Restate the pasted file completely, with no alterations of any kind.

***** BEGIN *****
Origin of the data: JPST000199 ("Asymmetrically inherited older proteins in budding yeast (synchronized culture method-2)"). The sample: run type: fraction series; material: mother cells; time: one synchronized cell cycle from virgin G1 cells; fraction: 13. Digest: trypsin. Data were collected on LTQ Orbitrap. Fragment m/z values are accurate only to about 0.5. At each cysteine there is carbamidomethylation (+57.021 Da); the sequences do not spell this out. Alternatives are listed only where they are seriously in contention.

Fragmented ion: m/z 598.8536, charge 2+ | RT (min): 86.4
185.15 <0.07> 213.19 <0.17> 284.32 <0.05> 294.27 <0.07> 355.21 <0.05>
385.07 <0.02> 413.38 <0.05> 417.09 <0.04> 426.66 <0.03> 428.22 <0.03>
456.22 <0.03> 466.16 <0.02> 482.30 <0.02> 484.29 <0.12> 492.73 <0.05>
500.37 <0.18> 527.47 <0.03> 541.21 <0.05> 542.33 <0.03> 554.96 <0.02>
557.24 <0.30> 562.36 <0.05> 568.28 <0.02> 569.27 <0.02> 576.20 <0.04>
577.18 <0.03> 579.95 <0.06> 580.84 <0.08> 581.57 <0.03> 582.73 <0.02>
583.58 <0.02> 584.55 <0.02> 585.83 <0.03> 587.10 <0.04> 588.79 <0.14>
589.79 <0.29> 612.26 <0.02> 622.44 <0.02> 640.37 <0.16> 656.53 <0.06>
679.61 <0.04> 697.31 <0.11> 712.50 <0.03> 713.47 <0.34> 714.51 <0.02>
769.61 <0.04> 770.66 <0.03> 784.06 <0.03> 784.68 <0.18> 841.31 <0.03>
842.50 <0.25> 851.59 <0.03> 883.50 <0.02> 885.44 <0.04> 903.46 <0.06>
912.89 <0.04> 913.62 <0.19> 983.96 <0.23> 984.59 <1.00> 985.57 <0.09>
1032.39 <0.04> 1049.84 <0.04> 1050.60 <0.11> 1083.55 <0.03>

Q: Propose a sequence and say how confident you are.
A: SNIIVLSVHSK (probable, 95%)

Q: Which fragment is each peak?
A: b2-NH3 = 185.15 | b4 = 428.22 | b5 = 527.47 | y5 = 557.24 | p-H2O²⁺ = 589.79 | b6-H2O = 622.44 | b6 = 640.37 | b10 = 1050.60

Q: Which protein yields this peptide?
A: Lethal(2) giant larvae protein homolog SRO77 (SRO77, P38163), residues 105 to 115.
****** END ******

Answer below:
Origin of the data: JPST000199 ("Asymmetrically inherited older proteins in budding yeast (synchronized culture method-2)"). The sample: run type: fraction series; material: mother cells; time: one synchronized cell cycle from virgin G1 cells; fraction: 13. Digest: trypsin. Data were collected on LTQ Orbitrap. Fragment m/z values are accurate only to about 0.5. At each cysteine there is carbamidomethylation (+57.021 Da); the sequences do not spell this out. Alternatives are listed only where they are seriously in contention.

Fragmented ion: m/z 598.8536, charge 2+ | RT (min): 86.4
185.15 <0.07> 213.19 <0.17> 284.32 <0.05> 294.27 <0.07> 355.21 <0.05>
385.07 <0.02> 413.38 <0.05> 417.09 <0.04> 426.66 <0.03> 428.22 <0.03>
456.22 <0.03> 466.16 <0.02> 482.30 <0.02> 484.29 <0.12> 492.73 <0.05>
500.37 <0.18> 527.47 <0.03> 541.21 <0.05> 542.33 <0.03> 554.96 <0.02>
557.24 <0.30> 562.36 <0.05> 568.28 <0.02> 569.27 <0.02> 576.20 <0.04>
577.18 <0.03> 579.95 <0.06> 580.84 <0.08> 581.57 <0.03> 582.73 <0.02>
583.58 <0.02> 584.55 <0.02> 585.83 <0.03> 587.10 <0.04> 588.79 <0.14>
589.79 <0.29> 612.26 <0.02> 622.44 <0.02> 640.37 <0.16> 656.53 <0.06>
679.61 <0.04> 697.31 <0.11> 712.50 <0.03> 713.47 <0.34> 714.51 <0.02>
769.61 <0.04> 770.66 <0.03> 784.06 <0.03> 784.68 <0.18> 841.31 <0.03>
842.50 <0.25> 851.59 <0.03> 883.50 <0.02> 885.44 <0.04> 903.46 <0.06>
912.89 <0.04> 913.62 <0.19> 983.96 <0.23> 984.59 <1.00> 985.57 <0.09>
1032.39 <0.04> 1049.84 <0.04> 1050.60 <0.11> 1083.55 <0.03>

Q: Propose a sequence and say how confident you are.
A: SNIIVLSVHSK (probable, 95%)

Q: Which fragment is each peak?
A: b2-NH3 = 185.15 | b4 = 428.22 | b5 = 527.47 | y5 = 557.24 | p-H2O²⁺ = 589.79 | b6-H2O = 622.44 | b6 = 640.37 | b10 = 1050.60

Q: Which protein yields this peptide?
A: Lethal(2) giant larvae protein homolog SRO77 (SRO77, P38163), residues 105 to 115.